New Ebola outbreak in DRC prompts Catholic aid

Ebola epicentre with workers in Africa. Credit: EU Civil Protection and Humanitarian Aid Operations CC BY NC ND 2.0.

Caritas Spain has announced that it will donate more than 23,000 euros – about $26,000 – to Caritas in the Democratic Republic of the Congo (DRC) to fight a new outbreak of Ebola in the country.

The Catholic relief and development agency in the African nation has activated a response plan to contain the spread of the epidemic and to raise awareness in the local population on how to prevent infection.

Just last month, the World Health Organization had declared an end to the previous Ebola outbreak in the Democratic Republic of the Congo. That outbreak, which lasted just short of two years, killed more than 2,200 people.

Now, however, a new outbreak has been identified across the country, in the northwestern province of Equateur.

Ebola is a deadly virus that is primarily spread through contact with bodily fluids. Symptoms include fever, vomiting, diarrhea, muscle pains and occasional bleeding. The disease can be fatal in up to 90 percent of cases.

The Ebola outbreak strains a health care system already under pressure from the COVID-19 pandemic. More than 8,000 cases of the novel coronavirus have been confirmed in the country, with 200 deaths, although health officials suggest these numbers are likely low due to limited testing abilities.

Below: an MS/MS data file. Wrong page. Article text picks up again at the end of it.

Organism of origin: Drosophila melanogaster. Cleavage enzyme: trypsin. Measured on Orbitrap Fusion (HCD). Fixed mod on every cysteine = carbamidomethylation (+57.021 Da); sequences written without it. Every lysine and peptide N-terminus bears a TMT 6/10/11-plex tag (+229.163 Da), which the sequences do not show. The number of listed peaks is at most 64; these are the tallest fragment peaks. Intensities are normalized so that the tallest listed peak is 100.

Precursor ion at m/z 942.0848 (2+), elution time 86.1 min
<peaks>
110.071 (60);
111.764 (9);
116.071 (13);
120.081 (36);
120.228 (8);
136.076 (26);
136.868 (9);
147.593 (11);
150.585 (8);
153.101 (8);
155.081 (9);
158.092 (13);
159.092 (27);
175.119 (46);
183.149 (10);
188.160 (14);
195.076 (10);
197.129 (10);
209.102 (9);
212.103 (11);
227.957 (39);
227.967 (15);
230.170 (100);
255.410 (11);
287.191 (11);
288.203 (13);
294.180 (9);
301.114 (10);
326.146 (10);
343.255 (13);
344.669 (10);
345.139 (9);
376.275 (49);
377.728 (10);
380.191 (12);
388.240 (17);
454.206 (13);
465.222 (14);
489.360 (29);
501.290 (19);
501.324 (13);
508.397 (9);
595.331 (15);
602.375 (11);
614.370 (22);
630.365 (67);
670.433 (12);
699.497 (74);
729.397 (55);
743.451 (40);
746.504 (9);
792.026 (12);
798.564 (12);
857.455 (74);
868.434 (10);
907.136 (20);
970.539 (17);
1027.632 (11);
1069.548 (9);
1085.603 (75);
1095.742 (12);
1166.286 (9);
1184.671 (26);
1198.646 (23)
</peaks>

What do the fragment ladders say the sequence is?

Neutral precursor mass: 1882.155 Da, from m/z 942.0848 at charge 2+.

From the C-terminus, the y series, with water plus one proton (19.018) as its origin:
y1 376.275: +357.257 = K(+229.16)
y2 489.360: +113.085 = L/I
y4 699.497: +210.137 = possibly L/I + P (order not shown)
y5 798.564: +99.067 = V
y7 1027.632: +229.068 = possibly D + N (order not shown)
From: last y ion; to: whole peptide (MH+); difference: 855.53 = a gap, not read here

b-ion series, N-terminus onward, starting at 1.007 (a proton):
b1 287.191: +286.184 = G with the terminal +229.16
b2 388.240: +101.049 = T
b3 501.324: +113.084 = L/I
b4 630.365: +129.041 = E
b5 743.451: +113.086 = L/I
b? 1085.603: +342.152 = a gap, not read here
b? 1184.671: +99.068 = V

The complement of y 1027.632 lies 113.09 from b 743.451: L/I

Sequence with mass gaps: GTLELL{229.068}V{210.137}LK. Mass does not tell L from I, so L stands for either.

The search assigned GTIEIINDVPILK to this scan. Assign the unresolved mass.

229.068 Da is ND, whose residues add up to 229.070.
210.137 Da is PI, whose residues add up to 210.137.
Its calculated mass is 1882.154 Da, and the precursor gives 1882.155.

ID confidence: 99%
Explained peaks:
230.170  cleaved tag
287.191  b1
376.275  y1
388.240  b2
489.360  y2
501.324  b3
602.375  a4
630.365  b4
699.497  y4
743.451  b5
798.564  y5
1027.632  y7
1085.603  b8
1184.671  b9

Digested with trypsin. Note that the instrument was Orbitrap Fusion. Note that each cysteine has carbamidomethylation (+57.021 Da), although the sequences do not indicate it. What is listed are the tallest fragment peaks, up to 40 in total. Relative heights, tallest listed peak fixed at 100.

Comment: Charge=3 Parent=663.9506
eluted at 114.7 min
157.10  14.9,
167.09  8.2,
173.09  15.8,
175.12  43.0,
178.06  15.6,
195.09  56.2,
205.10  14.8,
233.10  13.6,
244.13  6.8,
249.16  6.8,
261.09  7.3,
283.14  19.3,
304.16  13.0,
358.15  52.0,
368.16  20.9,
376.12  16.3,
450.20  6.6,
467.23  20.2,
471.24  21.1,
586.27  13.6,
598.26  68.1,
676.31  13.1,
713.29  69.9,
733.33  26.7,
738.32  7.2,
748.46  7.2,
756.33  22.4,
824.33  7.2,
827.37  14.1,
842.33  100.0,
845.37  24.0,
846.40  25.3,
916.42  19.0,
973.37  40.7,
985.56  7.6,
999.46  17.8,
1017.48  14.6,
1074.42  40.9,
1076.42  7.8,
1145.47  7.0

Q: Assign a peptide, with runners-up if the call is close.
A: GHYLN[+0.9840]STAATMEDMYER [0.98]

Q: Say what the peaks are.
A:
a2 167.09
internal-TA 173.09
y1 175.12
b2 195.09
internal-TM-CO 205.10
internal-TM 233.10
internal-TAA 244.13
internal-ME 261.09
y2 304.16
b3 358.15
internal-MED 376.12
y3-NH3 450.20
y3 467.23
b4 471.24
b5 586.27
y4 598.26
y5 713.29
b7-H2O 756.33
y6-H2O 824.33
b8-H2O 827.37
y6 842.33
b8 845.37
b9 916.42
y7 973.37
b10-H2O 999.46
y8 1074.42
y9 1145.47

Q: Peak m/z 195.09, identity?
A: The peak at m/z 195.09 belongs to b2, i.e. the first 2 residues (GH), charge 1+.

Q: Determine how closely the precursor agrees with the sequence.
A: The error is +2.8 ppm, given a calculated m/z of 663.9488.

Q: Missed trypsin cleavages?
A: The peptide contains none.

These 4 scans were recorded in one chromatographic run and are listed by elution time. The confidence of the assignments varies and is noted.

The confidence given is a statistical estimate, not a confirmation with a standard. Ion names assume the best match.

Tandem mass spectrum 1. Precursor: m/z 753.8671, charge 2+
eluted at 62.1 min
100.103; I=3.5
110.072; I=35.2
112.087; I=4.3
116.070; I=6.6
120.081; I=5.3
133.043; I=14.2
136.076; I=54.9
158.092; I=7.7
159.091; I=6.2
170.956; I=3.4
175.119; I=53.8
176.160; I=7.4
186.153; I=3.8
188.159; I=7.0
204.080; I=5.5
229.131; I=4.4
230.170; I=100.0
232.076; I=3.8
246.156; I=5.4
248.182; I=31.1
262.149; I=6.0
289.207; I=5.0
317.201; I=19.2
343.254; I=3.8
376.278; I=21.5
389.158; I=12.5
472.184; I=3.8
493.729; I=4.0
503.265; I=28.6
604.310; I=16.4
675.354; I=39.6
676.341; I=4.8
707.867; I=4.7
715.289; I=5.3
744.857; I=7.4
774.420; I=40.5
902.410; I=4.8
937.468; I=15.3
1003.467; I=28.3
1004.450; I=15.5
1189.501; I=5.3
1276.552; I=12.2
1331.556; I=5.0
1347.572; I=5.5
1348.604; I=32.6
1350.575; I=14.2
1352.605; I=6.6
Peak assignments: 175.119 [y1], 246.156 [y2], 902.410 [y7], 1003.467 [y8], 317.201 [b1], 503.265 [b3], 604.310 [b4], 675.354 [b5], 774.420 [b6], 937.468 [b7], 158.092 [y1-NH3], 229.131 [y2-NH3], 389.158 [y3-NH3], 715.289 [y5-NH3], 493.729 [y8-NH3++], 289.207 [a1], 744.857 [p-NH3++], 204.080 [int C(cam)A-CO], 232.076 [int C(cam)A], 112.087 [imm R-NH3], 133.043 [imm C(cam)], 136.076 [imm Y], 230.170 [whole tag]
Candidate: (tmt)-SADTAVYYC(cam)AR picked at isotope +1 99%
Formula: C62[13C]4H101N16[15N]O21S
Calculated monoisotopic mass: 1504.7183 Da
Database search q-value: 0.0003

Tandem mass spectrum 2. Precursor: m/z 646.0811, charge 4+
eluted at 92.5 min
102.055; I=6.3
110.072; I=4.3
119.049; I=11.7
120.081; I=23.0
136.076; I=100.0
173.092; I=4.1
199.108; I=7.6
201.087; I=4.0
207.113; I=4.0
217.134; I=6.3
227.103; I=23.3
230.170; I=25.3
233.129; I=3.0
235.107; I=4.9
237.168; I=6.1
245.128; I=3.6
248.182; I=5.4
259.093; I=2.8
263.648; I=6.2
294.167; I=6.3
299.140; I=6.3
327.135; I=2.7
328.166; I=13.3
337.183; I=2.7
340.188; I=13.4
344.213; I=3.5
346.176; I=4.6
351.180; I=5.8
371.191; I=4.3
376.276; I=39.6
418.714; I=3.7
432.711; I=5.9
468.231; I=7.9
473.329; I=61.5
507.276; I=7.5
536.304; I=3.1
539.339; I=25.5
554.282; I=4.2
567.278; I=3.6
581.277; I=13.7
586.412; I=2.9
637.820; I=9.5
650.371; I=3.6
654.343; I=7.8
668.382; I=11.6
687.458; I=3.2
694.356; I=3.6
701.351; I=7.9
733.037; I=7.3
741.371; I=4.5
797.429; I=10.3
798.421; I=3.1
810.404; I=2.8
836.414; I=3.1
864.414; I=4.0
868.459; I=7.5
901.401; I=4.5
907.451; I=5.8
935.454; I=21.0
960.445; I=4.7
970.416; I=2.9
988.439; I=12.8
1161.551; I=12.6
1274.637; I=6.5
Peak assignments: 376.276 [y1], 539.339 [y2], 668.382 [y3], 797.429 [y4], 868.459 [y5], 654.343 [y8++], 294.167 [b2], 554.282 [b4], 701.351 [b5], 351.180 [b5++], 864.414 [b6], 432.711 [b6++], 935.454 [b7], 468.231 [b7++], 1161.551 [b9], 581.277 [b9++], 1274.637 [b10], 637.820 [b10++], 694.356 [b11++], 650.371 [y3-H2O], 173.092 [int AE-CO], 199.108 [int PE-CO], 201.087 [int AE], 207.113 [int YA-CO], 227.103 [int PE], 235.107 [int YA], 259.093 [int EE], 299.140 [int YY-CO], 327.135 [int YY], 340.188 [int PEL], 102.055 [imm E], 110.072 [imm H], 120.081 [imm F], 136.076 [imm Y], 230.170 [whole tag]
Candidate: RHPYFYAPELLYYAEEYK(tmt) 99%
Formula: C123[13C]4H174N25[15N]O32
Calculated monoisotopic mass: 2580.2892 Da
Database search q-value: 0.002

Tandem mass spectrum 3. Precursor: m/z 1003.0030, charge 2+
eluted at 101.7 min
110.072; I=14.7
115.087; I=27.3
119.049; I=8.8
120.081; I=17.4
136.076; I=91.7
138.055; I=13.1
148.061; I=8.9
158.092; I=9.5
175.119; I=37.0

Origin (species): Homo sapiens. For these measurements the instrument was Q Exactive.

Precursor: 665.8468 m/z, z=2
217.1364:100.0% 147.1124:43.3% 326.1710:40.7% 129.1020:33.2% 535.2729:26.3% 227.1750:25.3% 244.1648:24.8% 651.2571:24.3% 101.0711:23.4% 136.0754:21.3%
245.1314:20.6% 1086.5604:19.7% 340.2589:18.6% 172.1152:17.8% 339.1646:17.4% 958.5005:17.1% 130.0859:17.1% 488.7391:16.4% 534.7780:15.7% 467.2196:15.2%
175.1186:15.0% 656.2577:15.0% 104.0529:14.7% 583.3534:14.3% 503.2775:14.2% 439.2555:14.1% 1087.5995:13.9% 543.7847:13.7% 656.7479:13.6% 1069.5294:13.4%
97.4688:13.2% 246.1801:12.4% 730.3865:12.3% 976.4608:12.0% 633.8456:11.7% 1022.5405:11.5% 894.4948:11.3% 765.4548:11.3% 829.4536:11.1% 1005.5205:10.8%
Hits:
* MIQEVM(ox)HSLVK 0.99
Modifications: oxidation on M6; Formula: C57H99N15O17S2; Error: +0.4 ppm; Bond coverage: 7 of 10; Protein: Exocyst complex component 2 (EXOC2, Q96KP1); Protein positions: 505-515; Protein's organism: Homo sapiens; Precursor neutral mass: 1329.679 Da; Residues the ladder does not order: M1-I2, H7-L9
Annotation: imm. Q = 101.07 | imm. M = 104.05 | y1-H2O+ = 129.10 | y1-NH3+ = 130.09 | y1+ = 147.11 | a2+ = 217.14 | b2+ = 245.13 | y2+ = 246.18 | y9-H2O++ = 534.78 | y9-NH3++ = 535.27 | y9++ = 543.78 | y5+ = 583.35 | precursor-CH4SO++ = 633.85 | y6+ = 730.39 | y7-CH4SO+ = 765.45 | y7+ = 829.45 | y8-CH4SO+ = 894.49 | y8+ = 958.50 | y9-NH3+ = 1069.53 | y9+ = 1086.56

According to Caritas, the mortality rate for coronavirus is 2.5%, but for Ebola is more than 50%.

In addition, the country also currently experiencing its worst measles epidemic in history, very high rates of malnutrition, and the escalation of violence in some regions.

Caritas Spain had been soliciting private donations for the last two years to fight the previous Ebola epidemic.

The Spanish charity plans to allocate more than 23,000 euros to support the efforts of Caritas DRC, mainly in Equateur, with an awareness and prevention program to benefit an estimated 5,000 people.

Training will focus on about 1,000 community leaders, including heads of religious denominations, pastoral workers, heads of business and transportation associations, and youth leaders.

Caritas said its target information campaigns will also include a special focus for women, who are often more exposed to infection, as they generally buy and prepare food, care for the sick, and make preparations for funerals.

Other target groups include truck drivers, merchants, taxi drivers, and other occupations in which individuals interact with large numbers of people each day.

This new Ebola epidemic marks the 11th in the country’s history since the disease first appeared in 1976.

An outbreak in 2014-2016 in West Africa killed more than 11,000 people and spread briefly to Spain, the US, and the UK.

Efforts to contain the disease during the previous two-year epidemic were hampered by misinformation and distrust on the part of local communities, who in some cases retaliated against health teams by attacking them. Several hundred attacks on medical centers and staff were reported in 2019, according to the BBC. The attacks limited many of the health services that non-governmental organizations were able to provide.